According to the Mahayana Mahaparinirvana Mahā-sūtra (also called the Nirvana Sutra), the Buddha taught that parinirvana is the realm of the Eternal, Bliss, the Self, and the Pure. Dr Paul Williams states that it refers to the Buddha using the term "Self" in order to win over non-Buddhist ascetics. However, the Mahaparinirvana Sutra is a long and highly composite Mahayana scripture, and the part of the sutra upon which Williams is basing his statement is a portion of the Nirvana Sutra of secondary Central Asian provenance - other parts of the sutra were written in India.
Guang Xing speaks of how the Mahayanists of the Nirvana Sutra understand the mahaparinirvana to be the liberated Self of the eternal Buddha: ‘One of the main themes of the MMPS [Mahayana Mahaparinirvana Sutra] is that the Buddha is eternal … The Mahayanists assert the eternity of the Buddha in two ways in the MMPS. They state that the Buddha is the dharmakaya, and hence eternal. Next, they reinterpret the liberation of the Buddha as mahaparinirvana possessing four attributes: eternity, happiness, self and purity.’ Only in Mahaparinirvana is this True Self held to be fully discernible and accessible.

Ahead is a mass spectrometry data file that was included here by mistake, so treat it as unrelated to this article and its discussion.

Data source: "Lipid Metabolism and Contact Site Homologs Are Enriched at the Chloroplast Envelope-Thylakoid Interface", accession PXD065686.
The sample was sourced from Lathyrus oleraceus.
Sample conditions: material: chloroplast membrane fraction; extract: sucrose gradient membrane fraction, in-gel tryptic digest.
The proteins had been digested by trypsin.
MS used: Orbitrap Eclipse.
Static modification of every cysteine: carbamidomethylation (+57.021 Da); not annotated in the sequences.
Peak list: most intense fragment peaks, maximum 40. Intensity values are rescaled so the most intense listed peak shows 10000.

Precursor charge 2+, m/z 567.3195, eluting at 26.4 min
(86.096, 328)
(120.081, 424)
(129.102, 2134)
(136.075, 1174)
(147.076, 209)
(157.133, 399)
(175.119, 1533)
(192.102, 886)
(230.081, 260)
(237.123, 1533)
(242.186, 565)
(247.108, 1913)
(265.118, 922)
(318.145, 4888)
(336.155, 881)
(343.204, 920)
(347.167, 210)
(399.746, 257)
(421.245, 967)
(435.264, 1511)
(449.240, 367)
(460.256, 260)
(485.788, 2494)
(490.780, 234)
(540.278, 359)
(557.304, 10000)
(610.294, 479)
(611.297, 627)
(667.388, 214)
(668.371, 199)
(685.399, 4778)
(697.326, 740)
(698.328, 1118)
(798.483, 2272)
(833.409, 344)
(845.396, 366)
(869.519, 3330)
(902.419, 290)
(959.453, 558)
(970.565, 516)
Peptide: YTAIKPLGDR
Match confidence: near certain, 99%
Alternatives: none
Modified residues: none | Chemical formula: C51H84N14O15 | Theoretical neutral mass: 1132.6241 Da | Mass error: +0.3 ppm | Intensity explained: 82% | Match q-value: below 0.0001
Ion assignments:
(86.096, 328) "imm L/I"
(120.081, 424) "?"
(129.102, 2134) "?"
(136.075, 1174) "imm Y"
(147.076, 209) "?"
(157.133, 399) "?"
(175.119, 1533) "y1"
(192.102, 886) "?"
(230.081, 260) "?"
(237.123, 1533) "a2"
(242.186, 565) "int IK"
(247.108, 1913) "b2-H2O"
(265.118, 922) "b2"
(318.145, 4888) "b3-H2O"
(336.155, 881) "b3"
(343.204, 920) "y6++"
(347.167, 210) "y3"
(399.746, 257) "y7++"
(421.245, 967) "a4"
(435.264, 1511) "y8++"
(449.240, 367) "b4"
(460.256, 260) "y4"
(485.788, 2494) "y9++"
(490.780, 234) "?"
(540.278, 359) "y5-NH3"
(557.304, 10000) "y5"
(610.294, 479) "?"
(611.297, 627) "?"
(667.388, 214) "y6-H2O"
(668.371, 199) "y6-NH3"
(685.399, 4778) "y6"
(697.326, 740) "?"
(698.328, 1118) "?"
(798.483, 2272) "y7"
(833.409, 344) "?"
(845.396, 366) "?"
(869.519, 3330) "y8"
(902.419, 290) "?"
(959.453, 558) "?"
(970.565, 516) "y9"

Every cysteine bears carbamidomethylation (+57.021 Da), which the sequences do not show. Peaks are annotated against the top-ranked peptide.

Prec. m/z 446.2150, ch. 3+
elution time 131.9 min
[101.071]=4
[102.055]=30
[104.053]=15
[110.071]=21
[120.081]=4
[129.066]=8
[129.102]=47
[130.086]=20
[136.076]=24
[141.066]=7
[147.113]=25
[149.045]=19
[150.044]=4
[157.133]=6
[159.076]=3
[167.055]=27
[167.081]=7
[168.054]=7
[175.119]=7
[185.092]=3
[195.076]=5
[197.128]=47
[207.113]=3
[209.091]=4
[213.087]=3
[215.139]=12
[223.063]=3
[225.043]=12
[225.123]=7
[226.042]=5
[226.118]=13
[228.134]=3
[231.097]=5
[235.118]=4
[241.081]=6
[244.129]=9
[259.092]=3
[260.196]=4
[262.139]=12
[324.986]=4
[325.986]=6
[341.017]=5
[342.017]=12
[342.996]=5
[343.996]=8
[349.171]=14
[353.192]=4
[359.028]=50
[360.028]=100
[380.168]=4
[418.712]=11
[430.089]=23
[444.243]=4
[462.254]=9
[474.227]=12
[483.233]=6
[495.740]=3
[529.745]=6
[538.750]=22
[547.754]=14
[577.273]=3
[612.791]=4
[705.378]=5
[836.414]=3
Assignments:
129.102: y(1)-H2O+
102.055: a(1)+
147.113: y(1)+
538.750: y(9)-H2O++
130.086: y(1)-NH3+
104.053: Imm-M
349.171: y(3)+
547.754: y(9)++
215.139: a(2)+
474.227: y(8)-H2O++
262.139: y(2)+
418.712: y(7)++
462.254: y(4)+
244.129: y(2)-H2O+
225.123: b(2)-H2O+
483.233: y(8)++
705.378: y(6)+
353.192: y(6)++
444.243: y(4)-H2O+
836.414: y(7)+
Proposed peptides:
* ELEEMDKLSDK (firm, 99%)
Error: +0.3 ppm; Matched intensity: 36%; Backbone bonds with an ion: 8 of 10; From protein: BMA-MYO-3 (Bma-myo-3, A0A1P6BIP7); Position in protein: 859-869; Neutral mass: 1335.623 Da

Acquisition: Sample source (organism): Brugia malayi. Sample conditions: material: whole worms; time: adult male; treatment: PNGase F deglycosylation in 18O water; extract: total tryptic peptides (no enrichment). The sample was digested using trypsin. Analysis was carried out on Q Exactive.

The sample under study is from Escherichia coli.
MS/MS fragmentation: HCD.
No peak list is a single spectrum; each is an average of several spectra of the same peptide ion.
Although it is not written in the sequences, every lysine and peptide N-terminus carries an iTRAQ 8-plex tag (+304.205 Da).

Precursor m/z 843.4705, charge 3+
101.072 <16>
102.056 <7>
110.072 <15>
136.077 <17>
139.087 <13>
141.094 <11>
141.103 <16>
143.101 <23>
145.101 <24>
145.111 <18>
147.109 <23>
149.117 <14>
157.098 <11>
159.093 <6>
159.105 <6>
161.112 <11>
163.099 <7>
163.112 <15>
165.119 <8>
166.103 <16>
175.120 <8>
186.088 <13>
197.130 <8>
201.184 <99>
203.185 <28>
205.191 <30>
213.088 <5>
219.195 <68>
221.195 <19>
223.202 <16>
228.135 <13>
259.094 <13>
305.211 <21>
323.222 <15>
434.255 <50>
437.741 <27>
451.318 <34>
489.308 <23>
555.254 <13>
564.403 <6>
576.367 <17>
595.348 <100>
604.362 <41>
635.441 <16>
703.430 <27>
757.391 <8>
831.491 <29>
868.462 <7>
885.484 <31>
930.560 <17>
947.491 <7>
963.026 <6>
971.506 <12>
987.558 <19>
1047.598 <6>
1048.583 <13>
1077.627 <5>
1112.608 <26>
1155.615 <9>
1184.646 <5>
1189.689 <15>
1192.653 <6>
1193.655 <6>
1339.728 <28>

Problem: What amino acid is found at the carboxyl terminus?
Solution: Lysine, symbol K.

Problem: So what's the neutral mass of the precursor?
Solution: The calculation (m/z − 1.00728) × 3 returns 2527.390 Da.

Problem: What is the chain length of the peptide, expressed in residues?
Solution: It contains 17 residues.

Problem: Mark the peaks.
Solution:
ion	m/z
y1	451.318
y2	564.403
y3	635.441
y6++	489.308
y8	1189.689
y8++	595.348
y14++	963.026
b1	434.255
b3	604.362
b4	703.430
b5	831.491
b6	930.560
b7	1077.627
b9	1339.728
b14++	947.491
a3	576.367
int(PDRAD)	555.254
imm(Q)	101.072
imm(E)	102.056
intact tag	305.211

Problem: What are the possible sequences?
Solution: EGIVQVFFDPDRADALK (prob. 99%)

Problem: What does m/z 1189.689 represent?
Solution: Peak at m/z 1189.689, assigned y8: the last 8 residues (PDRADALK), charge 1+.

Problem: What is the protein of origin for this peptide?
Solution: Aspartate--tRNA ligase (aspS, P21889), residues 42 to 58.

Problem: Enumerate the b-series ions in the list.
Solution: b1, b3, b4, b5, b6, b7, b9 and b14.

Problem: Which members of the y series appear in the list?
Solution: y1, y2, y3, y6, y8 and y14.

Many Mahayana Buddhists do not take statements of this kind literally.
Kosho Yamamoto cites a passage in which the Buddha admonishes his monks ('bhiksus') not to dwell inordinately on the idea of the non-Self but to meditate on the Self. Dr. Yamamoto writes:
‘Having dwelt upon the nature of nirvana, the Buddha now explains its positive aspect and says that nirvana has the four attributes of the Eternal, Bliss, the Self, and the Pure … the Buddha says: “O you bhiksus [monks]! Do not abide in the thought of the non-eternal, sorrow, non-Self, and the not-pure and have things as in the case of those people who take the stones, wooden pieces and gravel for the true gem [of the true Dharma] … In every situation, constantly meditate upon the idea of the Self, the idea of the Eternal, Bliss, and the Pure ... Those who, desirous of attaining Reality meditatatively cultivate these ideas, namely, the ideas of the Self [atman], the Eternal, Bliss, and the Pure, will skilfully bring forth the jewel, just like the wise person.” '
Michael Zimmermann, in his study of the Tathagatagarbha Sutra, reveals that not only the Mahaparinirvana Sutra but also the Tathagatagarbha Sutra and the Lankavatara Sutra speak affirmatively of the Self. Zimmermann observes:
the existence of an eternal, imperishable self, that is, buddhahood, is definitely the basic point of the TGS [Tathagatagarbha Sutra] … the Mahaparinirvanasutra and the Lankavatarasutra characterize the tathagatagarbha explicitly as atman [Self].’
While in early Buddhist thought nirvana is characterized by permanence, bliss, and purity, it is viewed as being the stopping of the breeding-ground for the "I am" attitude, and is beyond all possibility of the Self delusion.